Research ArticleNEURODEVELOPMENT

Developmentally regulated KCC2 phosphorylation is essential for dynamic GABA-mediated inhibition and survival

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Science Signaling  15 Oct 2019:
Vol. 12, Issue 603, eaaw9315
DOI: 10.1126/scisignal.aaw9315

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KCC2 in neuronal maturity

High intracellular concentrations of Cl ions in neurons interfere with synaptic signaling, particularly of the inhibitory neurotransmitter of the central nervous system (CNS), γ-aminobutyric acid (GABA), and are implicated in several neurological diseases, such as epilepsy and schizophrenia. By extruding Cl ions, the K+/Cl cotransporter KCC2 (encoded by SLC12A5) helps maintain Cl homeostasis. Watanabe et al. and Pisella et al. (see also the Focus by Zamponi) developed two knockin mouse models of constitutive KCC2 phosphorylation at two threonine sites and examined the consequential neurodevelopmental effects. Their findings show that dephosphorylation of these sites in KCC2 during CNS development in the mouse contributes to the GABA excitatory-to-inhibitory switch that promotes the neurocircuitry that underlies cognition, respiration, and other critical neurological physiology, thereby elucidating the causes of KCC2 (SLC12A5)–related pathologies.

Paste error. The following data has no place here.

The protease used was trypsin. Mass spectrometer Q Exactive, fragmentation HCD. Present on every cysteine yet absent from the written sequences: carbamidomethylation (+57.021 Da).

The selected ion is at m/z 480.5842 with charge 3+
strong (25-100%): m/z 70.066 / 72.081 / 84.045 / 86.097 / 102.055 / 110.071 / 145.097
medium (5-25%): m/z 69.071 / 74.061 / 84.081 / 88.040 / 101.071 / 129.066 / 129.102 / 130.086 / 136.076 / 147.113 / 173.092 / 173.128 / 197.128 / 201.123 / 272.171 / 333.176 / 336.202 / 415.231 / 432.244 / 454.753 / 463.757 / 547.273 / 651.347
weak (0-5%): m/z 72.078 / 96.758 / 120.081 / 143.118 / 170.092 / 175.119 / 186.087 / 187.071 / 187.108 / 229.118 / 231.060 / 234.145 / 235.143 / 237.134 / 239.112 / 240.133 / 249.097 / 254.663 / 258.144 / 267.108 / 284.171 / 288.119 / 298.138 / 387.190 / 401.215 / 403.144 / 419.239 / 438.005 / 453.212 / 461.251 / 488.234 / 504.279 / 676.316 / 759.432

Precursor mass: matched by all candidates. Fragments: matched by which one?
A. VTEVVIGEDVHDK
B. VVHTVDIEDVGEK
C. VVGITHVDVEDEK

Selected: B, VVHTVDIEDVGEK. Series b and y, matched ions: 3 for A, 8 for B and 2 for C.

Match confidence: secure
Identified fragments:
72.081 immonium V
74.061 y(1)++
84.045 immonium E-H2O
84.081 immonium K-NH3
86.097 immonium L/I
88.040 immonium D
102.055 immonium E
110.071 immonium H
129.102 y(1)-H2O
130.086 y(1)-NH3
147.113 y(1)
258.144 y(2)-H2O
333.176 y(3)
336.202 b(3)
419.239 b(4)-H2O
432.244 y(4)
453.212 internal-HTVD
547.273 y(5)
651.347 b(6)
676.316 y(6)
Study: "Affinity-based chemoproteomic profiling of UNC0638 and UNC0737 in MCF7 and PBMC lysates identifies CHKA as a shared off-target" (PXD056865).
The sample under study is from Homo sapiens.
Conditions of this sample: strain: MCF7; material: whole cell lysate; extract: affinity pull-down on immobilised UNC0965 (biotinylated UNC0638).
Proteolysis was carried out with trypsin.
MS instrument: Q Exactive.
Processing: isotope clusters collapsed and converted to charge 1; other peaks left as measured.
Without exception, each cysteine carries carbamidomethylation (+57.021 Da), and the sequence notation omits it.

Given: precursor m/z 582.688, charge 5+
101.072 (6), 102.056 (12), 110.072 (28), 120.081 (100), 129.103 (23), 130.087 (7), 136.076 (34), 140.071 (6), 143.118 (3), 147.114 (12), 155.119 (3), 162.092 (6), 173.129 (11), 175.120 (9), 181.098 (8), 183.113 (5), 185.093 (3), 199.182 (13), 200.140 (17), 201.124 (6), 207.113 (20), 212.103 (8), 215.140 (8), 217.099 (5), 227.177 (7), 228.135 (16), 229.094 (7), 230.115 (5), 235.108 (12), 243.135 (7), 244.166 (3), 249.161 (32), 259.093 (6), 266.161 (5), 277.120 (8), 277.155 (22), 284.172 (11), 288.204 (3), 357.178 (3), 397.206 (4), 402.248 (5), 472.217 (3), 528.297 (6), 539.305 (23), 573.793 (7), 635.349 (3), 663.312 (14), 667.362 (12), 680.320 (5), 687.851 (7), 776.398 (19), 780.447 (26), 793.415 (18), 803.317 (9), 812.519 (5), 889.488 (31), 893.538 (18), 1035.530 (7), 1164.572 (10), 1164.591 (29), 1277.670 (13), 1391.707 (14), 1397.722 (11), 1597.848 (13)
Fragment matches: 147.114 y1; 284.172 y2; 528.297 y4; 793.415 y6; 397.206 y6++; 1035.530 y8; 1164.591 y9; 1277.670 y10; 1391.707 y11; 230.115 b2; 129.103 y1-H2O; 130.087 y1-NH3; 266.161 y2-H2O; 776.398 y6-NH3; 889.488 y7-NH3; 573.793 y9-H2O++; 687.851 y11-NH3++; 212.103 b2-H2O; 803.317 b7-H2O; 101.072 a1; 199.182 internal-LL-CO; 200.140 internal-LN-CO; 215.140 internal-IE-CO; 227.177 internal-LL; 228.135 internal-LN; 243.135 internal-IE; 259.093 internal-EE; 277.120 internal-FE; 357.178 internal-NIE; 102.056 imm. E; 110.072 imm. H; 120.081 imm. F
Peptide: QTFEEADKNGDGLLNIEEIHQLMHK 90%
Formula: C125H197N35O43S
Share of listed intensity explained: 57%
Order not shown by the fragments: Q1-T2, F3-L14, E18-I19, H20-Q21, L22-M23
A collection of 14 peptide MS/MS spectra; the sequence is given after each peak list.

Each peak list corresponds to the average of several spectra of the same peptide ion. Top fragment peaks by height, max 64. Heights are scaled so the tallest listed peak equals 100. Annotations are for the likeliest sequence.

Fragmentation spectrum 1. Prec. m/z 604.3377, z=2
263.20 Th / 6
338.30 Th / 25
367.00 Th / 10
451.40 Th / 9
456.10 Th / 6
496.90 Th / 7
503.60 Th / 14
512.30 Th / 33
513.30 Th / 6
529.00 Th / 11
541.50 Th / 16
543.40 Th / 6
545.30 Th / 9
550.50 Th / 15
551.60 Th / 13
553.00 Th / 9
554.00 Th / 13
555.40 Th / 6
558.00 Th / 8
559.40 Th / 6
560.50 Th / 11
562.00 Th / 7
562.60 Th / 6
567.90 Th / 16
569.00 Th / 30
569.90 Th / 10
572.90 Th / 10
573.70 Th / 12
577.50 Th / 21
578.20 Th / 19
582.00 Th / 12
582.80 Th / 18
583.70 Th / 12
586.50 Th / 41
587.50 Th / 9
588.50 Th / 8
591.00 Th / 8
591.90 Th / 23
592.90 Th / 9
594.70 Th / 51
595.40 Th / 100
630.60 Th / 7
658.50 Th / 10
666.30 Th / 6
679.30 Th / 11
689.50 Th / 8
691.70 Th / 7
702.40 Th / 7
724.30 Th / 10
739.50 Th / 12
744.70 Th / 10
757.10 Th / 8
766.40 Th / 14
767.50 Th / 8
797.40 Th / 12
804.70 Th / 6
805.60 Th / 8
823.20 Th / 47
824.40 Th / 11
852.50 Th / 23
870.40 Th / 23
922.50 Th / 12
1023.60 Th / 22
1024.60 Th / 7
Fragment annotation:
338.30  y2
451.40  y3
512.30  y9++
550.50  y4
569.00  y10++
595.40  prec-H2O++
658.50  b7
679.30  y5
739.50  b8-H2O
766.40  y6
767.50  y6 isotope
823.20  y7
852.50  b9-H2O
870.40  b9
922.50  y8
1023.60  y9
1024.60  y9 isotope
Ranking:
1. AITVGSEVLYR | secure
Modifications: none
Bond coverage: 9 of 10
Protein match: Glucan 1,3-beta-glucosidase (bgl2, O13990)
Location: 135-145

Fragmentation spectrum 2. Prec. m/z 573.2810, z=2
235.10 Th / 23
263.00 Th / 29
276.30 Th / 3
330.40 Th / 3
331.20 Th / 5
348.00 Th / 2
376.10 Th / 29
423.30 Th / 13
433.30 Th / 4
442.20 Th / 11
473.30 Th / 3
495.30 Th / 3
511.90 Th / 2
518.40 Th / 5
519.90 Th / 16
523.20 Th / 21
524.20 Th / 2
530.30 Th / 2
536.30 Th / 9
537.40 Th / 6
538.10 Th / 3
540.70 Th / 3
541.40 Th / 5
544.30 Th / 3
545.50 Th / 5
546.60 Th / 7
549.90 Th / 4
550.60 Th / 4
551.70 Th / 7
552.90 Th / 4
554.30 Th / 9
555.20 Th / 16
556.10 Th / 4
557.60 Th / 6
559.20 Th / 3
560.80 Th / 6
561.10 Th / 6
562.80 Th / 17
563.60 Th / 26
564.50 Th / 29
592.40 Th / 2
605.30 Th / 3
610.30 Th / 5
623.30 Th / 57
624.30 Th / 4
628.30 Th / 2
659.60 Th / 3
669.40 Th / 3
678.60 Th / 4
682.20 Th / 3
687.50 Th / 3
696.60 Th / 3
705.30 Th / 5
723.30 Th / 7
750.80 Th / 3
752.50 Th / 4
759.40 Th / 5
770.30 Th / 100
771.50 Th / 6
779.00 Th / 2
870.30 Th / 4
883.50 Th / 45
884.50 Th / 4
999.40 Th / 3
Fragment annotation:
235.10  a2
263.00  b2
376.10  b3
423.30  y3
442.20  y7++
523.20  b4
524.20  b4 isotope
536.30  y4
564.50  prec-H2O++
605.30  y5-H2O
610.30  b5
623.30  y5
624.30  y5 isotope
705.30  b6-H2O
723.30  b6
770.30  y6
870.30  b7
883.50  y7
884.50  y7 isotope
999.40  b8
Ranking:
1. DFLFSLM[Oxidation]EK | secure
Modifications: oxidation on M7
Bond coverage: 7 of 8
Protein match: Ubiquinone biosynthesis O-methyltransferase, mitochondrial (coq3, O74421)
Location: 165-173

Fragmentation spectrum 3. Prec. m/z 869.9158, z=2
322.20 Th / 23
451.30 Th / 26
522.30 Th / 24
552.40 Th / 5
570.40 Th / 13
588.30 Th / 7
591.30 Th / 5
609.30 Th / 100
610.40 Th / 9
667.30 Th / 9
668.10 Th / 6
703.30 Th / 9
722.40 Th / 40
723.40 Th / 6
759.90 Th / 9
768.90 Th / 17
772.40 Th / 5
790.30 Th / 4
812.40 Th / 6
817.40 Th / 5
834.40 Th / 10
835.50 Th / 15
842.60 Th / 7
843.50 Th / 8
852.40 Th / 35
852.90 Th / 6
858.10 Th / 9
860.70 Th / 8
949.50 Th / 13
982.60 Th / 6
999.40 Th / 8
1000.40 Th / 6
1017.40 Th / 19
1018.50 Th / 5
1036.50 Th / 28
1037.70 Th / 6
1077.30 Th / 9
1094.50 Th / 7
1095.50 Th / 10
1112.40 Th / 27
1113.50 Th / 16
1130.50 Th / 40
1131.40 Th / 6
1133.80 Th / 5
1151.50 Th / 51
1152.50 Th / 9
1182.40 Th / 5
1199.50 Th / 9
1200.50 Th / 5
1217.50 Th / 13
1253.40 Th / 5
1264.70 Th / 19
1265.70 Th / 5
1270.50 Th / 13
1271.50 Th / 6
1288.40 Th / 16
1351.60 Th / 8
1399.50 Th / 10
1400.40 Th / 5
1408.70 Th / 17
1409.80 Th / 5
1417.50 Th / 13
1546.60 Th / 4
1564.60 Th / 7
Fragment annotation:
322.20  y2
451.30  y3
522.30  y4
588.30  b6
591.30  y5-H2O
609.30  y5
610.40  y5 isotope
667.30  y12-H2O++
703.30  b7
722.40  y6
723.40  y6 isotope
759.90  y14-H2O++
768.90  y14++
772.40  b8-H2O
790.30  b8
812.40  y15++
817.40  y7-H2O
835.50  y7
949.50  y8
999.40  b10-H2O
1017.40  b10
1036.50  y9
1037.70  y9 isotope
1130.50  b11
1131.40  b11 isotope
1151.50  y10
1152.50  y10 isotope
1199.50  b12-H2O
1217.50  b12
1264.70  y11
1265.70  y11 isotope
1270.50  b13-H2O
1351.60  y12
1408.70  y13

Abstract

Despite its importance for γ-aminobutyric acid (GABA) inhibition and involvement in neurodevelopmental disease, the regulatory mechanisms of the K+/Cl cotransporter KCC2 (encoded by SLC12A5) during maturation of the central nervous system (CNS) are not entirely understood. Here, we applied quantitative phosphoproteomics to systematically map sites of KCC2 phosphorylation during CNS development in the mouse. KCC2 phosphorylation at Thr906 and Thr1007, which inhibits KCC2 activity, underwent dephosphorylation in parallel with the GABA excitatory-inhibitory sequence in vivo. Knockin mice expressing the homozygous phosphomimetic KCC2 mutations T906E/T1007E (Kcc2E/E), which prevented the normal developmentally regulated dephosphorylation of these sites, exhibited early postnatal death from respiratory arrest and a marked absence of cervical spinal neuron respiratory discharges. Kcc2E/E mice also displayed disrupted lumbar spinal neuron locomotor rhythmogenesis and touch-evoked status epilepticus associated with markedly impaired KCC2-dependent Cl extrusion. These data identify a previously unknown phosphorylation-dependent KCC2 regulatory mechanism during CNS development that is essential for dynamic GABA-mediated inhibition and survival.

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